POLICE SHOOTINGS: OP-ED IN FLORIDA TODAY

POLICE SHOOTINGS: OP-ED IN FLORIDA TODAY

This Op-Ed article appears in the Sunday, April 12th edition of Florida today newspaper.  The editor is responsible for the title, though I’d have written something more specific like:  “Answering Questions About Police Shootings”

 

Frank: Most cops always do their jobs right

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From 1960, when I became a young Dade County officer, to the present time, the police profession has evolved across the nation. I witnessed the evolution in real time, from a segregated force, to one that employed all races, nationalities and gender.

In 1960, racial profiling was commonplace. That changed, not recently, but in the 1970s and ’80s. In today’s departments, the ban on profiling is powerful edict, addressed in all training, which prohibits anything that resembles profiling,

The labor pool of cops today has grown up in an integrated/assimilated world where most young people don’t see color. These youngsters are the police officers of 2015.

Police officers are thoroughly screened, tested, investigated and to the best of all abilities, psychologically evaluated for fitness to wear the badge and carry a deadly weapon. But not every test is foolproof.

Not every lawyer is honest, but they still practice. Not every doctor is competent, yet they remain licensed. Not every journalist is fair and impartial, though they are taught to be. And every so often, a bad cop slips through the cracks and abuses his power. But the cops generate headlines.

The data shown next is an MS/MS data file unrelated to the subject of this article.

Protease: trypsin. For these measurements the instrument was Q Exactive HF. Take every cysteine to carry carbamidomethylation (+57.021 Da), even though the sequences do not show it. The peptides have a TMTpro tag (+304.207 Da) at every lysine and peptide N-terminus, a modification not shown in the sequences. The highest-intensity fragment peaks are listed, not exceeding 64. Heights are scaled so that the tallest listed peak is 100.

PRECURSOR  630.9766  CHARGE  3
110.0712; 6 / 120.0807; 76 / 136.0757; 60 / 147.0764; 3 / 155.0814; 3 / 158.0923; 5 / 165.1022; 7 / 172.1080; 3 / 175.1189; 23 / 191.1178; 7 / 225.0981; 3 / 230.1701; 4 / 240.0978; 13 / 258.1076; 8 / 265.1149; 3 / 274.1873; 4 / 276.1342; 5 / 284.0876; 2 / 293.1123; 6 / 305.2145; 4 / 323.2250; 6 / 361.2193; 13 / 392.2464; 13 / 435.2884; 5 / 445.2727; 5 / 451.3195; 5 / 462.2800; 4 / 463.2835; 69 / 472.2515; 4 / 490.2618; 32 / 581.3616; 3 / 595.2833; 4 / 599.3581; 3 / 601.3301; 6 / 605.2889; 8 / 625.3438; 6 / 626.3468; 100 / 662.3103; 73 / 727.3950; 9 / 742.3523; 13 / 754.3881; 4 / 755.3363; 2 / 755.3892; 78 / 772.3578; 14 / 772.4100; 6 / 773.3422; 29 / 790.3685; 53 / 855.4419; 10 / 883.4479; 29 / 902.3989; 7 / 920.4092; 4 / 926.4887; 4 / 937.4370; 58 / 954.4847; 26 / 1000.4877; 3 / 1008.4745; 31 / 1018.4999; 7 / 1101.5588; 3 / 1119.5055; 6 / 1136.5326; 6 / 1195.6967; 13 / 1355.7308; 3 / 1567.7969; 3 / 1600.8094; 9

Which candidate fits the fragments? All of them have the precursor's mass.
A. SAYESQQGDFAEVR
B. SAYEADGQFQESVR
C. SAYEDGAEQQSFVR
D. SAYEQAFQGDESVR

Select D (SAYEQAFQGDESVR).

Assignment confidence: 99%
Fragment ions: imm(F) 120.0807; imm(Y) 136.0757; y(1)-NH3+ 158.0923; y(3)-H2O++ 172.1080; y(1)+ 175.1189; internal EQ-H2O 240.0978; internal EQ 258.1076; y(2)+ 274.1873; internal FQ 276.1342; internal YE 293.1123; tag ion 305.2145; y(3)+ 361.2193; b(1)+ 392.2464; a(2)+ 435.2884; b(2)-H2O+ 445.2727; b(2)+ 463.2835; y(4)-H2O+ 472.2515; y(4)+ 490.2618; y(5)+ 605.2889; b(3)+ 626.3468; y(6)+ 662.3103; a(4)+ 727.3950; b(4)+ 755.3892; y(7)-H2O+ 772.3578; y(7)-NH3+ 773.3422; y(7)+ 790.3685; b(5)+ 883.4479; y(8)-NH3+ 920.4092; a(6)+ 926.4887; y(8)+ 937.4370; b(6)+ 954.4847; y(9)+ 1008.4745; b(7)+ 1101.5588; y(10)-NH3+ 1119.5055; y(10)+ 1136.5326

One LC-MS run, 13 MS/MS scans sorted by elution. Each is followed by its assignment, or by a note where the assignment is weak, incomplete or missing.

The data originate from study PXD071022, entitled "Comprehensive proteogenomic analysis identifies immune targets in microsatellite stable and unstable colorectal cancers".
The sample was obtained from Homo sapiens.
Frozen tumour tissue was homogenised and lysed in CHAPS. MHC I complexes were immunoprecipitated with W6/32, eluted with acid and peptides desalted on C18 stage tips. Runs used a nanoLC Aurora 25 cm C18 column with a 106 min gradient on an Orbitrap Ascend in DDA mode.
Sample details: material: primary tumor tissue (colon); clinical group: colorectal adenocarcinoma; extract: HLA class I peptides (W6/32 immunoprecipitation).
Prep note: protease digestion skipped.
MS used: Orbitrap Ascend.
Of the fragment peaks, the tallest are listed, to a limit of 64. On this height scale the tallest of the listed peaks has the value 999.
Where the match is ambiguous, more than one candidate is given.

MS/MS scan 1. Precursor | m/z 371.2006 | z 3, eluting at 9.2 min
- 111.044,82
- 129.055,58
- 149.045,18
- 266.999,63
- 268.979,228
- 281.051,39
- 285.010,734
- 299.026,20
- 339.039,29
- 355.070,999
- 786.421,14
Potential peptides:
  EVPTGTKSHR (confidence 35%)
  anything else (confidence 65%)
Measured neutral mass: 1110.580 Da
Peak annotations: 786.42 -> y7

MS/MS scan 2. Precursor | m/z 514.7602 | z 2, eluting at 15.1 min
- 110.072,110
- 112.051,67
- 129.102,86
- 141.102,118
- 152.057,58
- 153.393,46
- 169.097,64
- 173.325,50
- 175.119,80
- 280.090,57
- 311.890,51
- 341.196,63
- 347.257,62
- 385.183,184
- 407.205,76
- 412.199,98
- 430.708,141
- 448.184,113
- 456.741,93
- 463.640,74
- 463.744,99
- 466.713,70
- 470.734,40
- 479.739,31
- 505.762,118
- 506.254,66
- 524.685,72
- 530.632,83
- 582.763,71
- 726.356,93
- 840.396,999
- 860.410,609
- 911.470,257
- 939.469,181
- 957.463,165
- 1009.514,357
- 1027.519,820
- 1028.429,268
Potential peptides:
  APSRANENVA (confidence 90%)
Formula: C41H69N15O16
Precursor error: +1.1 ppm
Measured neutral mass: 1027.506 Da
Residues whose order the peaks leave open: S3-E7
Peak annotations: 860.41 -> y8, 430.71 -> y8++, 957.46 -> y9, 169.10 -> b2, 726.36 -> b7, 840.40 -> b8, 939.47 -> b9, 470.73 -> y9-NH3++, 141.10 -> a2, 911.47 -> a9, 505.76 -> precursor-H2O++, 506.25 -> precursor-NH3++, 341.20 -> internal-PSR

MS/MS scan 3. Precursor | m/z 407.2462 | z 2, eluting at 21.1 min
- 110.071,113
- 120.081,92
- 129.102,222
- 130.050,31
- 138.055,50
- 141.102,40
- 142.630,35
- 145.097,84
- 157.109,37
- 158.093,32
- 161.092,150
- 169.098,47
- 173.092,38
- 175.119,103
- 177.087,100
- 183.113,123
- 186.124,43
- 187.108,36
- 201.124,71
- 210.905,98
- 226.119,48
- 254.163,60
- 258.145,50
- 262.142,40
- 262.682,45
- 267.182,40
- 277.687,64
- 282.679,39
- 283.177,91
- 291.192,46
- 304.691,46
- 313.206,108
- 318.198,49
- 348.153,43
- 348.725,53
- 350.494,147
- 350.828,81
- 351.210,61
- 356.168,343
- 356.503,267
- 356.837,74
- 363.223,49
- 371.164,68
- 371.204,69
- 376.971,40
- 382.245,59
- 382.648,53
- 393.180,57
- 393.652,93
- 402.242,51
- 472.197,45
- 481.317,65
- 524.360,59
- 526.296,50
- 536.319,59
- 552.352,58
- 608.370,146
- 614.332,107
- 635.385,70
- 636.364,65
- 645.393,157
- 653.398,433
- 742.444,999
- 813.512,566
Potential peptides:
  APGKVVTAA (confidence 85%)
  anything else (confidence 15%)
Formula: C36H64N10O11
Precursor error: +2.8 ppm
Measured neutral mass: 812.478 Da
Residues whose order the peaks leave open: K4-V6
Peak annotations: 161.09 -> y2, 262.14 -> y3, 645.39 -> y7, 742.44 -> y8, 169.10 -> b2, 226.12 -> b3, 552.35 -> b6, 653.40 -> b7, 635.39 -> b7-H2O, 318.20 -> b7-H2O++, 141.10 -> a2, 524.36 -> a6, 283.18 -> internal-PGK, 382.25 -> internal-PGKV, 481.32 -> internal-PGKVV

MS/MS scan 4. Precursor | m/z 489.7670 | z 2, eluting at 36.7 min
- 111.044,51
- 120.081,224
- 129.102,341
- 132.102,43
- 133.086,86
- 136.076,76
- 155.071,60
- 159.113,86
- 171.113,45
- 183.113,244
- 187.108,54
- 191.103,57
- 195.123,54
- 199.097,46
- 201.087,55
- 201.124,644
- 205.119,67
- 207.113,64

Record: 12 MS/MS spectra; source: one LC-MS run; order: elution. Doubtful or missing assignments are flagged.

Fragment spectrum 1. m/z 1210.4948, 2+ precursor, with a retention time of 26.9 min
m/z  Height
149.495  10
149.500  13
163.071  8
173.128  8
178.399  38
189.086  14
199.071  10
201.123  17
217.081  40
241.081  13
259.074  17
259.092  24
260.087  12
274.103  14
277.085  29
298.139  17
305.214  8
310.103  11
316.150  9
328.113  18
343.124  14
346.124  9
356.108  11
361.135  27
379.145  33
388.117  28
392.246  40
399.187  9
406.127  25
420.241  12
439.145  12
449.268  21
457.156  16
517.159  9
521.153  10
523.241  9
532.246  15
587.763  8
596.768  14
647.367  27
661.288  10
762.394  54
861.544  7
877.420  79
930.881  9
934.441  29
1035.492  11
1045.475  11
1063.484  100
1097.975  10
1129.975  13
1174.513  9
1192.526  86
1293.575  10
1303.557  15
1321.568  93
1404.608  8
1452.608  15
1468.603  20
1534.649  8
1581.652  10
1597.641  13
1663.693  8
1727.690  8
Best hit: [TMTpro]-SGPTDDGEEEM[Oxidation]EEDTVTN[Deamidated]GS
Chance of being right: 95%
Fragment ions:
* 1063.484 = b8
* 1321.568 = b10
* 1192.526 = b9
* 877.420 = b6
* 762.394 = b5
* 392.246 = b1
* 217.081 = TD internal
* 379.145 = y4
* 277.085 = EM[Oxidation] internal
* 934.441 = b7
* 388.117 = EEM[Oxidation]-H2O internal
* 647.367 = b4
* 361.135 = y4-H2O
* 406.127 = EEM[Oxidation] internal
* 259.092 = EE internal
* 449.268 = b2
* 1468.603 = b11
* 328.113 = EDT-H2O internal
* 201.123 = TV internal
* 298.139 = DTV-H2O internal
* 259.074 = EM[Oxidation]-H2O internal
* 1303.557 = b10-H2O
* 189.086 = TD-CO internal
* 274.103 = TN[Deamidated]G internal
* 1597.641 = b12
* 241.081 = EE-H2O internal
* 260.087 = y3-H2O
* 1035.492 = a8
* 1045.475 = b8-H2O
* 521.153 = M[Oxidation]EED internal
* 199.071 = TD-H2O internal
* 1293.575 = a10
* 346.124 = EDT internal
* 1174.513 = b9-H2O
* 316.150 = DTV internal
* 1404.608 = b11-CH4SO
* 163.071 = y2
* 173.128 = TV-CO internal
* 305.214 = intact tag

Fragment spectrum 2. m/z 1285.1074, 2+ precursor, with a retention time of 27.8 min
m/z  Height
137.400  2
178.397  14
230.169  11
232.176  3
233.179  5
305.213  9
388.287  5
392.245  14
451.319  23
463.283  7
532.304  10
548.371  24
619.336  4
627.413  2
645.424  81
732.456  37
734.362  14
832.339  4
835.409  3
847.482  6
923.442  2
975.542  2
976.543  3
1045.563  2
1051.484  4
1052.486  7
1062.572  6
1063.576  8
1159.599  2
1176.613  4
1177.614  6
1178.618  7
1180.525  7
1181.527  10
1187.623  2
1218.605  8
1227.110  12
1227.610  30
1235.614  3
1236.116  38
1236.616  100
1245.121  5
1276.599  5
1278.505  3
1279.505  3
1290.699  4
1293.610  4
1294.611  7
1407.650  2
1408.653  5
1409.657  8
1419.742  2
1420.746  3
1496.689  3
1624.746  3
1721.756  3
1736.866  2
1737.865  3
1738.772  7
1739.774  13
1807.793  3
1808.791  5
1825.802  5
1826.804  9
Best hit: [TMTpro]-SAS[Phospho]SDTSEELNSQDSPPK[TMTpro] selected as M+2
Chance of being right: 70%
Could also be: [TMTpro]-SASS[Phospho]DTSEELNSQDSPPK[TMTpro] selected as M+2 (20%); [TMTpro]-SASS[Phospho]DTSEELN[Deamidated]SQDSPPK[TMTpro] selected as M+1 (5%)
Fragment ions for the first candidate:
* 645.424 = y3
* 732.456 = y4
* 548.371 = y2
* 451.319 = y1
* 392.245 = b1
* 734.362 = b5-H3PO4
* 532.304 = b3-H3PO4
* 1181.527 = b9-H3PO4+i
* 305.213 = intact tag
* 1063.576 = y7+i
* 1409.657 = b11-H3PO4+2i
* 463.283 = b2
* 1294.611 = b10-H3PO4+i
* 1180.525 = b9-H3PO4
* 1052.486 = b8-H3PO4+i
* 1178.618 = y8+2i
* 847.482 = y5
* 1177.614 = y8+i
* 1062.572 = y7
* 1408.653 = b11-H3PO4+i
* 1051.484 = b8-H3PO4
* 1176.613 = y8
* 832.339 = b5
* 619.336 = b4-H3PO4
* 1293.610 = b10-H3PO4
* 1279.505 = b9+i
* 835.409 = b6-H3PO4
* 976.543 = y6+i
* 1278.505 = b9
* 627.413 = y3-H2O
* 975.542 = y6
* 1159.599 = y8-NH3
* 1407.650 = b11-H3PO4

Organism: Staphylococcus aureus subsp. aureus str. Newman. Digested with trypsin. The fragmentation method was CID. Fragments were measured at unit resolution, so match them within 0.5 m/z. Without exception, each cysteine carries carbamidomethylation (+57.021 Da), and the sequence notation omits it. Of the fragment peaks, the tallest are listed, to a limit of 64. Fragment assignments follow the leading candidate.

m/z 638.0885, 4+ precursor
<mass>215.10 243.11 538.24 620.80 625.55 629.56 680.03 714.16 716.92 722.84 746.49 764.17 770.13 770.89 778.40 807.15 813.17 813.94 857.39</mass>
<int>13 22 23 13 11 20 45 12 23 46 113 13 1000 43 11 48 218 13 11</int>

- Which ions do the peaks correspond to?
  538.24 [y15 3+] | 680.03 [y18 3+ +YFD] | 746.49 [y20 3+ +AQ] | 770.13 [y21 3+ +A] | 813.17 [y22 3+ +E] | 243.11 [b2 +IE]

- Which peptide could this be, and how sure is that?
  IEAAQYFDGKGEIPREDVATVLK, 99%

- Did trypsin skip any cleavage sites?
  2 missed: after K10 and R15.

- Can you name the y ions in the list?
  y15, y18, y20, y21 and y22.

Because cops are routinely sent into volatile situations, they are more likely than average people to find themselves in crisis situations where they must react in split seconds to surprise attacks or employ critical measures that will be micro-analyzed by armchair judges later on. The average person doesn’t know that feeling. We should be praising our 800,000 police officers in America for getting it right 98 percent of the time, for they are the ones who risk not coming home at the end of work days — for you and me.

According to an amateur video, the recent shooting in North Charleston, South Carolina, was an abomination. People are right to feel outrage. But we can’t declare every white cop/black victim incident as an act of racism. Plenty of white cops have shot white suspects. Two days after the Ferguson, Missouri, shooting on Aug. 9, a black cop in Salt Lake City shot an unarmed white man. It barely received media notice.

Here’s some questions often asked, with the short answers:

•1. Why aren’t there more black police officers in places like Ferguson?

Answer: Because they are hard to recruit. The job is not that attractive to many young blacks because of social stigma and a desire to enter other professions. And, because an inordinate percentage of young blacks have backgrounds involving criminal behavior that automatically eliminate.

•2. Why don’t cops aim for legs or arms rather than shooting the body?

Answer: Because such practices usually causes a miss, or a wounding shot that does not incapacitate. All training, military and police, emphasize aiming for mass.

•3. Why don’t police agencies provide more sensitivity training?

Answer: Because they are already awash in sensitivity training.